On Saturday November 30th 2013 the Museum played host to a rare book by Charles Dickens as is recounted below.
The Museum, Grassington & Charles Dickens
For many years Grassington hosted a Dickensian Festival over 2 weekends each December. Volunteers at the
Museum dressed in Dickensian costume, as did many others in the village establishments. The Museum offered
hot drinks and mince pies in front of a cosy fire in its 17th century kitchen. It has not proved possible to hold
Dickensian Festivals since the start of the Covid 19 pandemic, but a Christmas Market will be held in December
On Saturday 30th November 2013 the Museum achieved something of a coup, when it had on display a rare 1844 specially bound signed edition of one of Dickens most popular novels ‘A Chrismas Carol’. The book had been bought at auction in New York the previous December and had been on display in the Library of the University of York for much of 2013.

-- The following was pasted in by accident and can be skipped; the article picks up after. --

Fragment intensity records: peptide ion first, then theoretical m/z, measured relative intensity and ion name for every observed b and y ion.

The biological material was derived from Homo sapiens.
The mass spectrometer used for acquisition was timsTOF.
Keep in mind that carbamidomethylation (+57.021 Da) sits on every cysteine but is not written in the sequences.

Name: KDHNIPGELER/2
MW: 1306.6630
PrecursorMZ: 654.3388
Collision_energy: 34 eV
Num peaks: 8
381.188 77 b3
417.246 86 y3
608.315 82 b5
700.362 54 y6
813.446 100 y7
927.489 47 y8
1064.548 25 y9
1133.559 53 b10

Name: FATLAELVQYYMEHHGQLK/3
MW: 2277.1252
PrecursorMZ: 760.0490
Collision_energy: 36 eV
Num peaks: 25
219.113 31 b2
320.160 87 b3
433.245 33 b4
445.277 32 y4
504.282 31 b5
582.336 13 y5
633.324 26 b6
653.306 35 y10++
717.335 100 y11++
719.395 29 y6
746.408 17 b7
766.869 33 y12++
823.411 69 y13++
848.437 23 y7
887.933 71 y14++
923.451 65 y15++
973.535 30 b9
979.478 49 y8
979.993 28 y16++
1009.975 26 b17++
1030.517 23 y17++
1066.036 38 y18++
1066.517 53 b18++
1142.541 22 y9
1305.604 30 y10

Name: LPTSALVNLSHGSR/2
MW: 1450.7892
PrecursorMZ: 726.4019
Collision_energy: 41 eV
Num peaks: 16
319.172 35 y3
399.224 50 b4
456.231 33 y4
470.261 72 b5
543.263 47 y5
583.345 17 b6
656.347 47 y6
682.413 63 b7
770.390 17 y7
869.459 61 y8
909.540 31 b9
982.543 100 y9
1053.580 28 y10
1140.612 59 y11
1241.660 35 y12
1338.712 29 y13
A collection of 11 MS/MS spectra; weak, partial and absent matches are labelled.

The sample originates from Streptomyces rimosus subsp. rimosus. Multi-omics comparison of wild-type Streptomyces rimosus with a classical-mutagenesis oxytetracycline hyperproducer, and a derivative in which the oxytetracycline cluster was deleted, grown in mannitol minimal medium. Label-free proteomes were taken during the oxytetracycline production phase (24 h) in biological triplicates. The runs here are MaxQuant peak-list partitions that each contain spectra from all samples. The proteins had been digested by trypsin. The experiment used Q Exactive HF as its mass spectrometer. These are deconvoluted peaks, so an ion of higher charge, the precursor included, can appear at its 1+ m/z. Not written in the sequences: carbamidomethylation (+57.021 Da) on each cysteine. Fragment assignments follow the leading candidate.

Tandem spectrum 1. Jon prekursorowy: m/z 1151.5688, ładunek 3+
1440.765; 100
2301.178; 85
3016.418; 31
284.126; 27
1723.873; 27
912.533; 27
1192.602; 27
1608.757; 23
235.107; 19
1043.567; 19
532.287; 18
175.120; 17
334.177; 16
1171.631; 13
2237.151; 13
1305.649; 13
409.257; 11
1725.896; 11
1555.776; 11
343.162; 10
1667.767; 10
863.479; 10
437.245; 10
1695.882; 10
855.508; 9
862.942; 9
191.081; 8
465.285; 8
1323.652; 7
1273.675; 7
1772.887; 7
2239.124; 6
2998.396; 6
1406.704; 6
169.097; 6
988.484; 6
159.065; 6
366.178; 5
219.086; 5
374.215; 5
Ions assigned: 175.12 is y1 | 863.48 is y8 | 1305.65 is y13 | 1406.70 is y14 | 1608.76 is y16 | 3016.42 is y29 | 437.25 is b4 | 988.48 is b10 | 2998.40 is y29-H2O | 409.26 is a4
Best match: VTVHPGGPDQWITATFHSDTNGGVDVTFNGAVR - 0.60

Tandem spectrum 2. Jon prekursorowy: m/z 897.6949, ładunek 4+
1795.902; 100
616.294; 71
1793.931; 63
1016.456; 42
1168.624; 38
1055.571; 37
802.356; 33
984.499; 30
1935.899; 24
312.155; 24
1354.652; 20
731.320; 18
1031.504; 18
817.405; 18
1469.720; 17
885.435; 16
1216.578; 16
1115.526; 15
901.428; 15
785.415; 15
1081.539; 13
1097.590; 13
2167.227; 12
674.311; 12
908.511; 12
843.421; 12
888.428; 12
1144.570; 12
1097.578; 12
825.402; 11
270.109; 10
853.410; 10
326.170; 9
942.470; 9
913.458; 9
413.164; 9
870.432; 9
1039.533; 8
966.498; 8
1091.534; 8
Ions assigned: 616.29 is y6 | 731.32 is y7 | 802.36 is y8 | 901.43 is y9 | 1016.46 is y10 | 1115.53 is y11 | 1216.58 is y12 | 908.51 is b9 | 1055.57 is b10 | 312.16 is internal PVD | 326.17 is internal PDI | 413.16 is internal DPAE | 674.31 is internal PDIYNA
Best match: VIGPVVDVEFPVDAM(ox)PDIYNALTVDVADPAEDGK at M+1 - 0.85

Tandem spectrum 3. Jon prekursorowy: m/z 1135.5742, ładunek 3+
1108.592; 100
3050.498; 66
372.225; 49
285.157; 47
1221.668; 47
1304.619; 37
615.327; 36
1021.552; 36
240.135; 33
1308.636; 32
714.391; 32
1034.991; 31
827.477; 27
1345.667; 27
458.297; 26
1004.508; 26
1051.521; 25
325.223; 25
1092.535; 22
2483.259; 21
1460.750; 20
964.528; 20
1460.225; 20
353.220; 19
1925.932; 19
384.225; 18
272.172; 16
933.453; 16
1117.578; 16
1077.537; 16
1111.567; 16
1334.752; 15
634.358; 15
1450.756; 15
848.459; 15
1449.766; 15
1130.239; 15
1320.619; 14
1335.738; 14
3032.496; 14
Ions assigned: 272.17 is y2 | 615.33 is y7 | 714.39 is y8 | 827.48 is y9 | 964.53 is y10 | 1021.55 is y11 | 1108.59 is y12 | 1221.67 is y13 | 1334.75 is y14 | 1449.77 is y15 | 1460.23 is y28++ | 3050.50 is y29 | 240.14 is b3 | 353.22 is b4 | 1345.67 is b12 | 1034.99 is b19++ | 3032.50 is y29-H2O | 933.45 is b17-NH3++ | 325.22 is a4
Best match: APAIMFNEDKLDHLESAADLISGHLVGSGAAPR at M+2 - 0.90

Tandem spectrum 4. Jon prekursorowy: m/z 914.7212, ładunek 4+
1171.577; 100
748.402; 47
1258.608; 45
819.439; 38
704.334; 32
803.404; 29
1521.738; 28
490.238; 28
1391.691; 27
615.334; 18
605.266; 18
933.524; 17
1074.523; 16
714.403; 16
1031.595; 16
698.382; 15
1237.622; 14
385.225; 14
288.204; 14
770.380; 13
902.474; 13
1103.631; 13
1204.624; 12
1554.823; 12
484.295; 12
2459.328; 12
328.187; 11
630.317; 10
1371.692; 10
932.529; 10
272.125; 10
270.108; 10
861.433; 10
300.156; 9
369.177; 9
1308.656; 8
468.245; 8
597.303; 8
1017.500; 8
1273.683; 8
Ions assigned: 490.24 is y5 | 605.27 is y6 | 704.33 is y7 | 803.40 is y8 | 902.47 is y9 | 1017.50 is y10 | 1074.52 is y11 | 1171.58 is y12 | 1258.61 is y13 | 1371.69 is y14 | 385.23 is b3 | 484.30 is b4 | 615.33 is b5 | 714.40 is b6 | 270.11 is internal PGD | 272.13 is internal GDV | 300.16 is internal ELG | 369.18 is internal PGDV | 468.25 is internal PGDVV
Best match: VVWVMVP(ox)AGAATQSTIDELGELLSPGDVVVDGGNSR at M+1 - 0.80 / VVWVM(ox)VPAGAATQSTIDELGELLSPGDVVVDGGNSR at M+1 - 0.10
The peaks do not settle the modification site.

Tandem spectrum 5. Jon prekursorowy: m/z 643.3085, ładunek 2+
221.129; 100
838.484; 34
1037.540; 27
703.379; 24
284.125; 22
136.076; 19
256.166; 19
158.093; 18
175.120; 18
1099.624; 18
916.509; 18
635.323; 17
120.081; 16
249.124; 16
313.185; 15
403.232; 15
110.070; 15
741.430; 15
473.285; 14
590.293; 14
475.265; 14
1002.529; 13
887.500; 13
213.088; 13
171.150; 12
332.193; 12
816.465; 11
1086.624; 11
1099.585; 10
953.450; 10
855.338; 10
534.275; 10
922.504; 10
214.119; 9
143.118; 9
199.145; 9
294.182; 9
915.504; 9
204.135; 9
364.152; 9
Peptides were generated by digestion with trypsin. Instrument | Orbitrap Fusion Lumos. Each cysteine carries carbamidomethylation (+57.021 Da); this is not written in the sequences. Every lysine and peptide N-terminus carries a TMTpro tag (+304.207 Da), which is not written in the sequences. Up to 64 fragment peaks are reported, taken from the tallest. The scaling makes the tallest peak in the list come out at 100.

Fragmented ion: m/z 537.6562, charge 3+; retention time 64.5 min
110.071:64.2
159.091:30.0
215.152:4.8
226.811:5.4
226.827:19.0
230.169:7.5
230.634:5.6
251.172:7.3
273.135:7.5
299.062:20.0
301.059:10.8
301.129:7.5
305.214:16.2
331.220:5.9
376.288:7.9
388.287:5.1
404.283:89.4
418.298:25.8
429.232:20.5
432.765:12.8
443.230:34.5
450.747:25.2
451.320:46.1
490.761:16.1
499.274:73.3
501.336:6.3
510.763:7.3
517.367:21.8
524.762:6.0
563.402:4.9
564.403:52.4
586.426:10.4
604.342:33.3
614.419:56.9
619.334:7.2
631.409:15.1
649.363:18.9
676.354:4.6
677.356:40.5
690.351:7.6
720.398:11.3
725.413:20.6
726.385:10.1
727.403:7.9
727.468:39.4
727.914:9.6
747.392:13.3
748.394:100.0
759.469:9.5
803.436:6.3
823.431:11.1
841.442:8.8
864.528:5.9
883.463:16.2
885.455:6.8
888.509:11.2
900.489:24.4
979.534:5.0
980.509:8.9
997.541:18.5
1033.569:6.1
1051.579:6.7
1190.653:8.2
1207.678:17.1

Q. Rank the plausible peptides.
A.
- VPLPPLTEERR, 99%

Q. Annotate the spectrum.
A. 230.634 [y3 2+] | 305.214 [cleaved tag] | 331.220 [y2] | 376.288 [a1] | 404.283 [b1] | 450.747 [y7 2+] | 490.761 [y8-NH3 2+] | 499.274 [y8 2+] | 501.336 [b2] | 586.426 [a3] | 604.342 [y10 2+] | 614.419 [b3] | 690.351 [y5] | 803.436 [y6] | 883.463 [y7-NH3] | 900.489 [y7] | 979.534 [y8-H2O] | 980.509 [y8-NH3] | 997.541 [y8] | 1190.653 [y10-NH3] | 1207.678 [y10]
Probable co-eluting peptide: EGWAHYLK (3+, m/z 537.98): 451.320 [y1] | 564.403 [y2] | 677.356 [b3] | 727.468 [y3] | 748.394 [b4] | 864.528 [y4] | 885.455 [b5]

The book was commissioned by Charles Dickens for the widow of his great friend, the Malton-based lawyer Charles Smithson, after his untimely death at the age of 39. There is a long-standing tradition that the office of Scrooge was based on Smithson’s office on Chancery Lane in the North Yorkshire market town and that various characters of Dickens were based upon residents of the area.
The book had been hidden from public view until Christmas 2012 when broadcaster Selina Scott, Malton business man Stephen Joll, and Clair Challenor-Chadwick, MD of Harrogate’s specialist fundraising and marketing company, Cause UK, led the campaign to raise $43,750 in just four weeks to secure the book when it came up for auction in New York.
Many organisations and individuals backed the campaign including the Hon Simon Howard, Chairman of Castle Howard Estate, Malton CIC, local tourism attraction Flamingo Land<, The Malton Museums Trust, and the Malton Dickens Society.
Clair Challenor Chadwick, MD of Cause UK, said: “The book is currently housed at York University and this will be the first official outing since it arrived in Malton. It’s important that as many people in Yorkshire get to see it, as it’s a remarkable legacy to one of the most seminal books in history. Dickens deserves to be part of Yorkshire’s literary heritage, just as the Brontes or Bram Stoker.”
A Christmas Carol has been made into ten films and translated into sixty different languages, as well as inspiring a plethora of adaptations, such as Frank Capra’s, It’s a Wonderful Life.